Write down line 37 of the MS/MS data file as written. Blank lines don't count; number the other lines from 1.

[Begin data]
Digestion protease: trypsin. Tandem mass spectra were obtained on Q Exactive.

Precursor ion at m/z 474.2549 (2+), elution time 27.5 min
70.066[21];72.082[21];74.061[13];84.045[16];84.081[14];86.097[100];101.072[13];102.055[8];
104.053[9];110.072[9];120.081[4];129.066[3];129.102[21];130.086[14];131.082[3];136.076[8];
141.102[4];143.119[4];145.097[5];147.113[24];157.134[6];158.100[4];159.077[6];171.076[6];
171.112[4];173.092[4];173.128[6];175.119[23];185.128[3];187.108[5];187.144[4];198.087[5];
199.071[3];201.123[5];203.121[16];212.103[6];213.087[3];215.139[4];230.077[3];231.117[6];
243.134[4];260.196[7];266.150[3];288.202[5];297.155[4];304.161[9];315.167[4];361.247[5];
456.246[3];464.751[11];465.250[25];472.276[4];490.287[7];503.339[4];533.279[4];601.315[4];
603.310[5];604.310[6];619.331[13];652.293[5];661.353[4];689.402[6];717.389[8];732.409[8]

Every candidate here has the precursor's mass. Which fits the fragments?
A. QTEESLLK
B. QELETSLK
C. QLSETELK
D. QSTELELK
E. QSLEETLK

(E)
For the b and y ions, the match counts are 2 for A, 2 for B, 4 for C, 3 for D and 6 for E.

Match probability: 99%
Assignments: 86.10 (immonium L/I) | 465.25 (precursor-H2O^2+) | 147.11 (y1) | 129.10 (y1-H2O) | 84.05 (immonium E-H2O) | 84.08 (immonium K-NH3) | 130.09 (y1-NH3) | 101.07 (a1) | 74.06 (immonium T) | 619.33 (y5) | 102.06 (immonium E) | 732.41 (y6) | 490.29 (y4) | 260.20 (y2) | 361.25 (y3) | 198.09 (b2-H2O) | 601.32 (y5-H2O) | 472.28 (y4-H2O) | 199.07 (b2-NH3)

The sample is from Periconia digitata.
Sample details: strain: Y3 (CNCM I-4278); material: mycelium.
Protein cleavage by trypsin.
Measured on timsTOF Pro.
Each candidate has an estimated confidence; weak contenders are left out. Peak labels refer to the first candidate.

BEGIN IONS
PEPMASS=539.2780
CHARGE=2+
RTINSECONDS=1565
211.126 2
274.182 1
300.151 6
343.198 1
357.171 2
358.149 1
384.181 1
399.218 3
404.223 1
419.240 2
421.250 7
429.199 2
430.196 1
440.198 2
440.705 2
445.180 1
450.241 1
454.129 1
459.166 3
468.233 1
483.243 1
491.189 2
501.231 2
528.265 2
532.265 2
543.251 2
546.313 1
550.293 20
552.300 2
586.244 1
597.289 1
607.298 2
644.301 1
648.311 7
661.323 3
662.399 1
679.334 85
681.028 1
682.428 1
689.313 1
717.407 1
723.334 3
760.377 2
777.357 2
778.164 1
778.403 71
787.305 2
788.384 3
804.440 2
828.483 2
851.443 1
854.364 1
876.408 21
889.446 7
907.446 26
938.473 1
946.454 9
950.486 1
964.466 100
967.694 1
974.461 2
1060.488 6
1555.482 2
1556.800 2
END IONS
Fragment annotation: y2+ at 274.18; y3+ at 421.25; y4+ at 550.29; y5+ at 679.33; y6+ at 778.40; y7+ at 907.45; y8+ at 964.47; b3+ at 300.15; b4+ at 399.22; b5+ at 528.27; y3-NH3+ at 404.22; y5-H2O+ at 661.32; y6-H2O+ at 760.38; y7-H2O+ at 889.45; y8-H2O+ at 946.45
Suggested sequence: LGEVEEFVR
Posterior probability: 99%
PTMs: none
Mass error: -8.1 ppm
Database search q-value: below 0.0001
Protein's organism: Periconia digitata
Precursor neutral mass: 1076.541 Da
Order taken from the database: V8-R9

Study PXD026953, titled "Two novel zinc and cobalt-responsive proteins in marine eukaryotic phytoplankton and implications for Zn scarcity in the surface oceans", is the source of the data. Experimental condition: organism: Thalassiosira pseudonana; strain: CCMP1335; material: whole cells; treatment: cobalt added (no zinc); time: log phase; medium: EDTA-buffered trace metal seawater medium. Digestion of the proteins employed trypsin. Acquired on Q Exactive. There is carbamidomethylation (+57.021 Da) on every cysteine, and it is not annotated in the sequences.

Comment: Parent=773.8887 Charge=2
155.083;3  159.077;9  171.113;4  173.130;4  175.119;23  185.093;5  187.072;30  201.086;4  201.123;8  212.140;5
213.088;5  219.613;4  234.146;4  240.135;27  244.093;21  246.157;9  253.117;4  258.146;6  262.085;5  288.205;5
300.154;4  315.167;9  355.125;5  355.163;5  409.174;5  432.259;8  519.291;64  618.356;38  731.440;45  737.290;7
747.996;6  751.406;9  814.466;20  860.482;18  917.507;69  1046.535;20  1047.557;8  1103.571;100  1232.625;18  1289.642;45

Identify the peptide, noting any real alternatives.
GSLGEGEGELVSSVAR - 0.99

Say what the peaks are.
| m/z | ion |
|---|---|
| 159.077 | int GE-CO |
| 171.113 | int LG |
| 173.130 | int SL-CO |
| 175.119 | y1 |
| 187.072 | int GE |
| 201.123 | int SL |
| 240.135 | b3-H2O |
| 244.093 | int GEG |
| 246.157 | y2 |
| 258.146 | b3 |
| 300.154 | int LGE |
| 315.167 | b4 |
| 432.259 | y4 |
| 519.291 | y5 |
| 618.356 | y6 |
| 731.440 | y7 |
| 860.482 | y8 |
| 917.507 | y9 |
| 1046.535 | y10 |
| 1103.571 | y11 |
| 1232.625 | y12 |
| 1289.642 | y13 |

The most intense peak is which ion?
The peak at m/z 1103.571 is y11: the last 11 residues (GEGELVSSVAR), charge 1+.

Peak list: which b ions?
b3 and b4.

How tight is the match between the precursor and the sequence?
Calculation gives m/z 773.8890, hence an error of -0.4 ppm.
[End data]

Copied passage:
399.218 3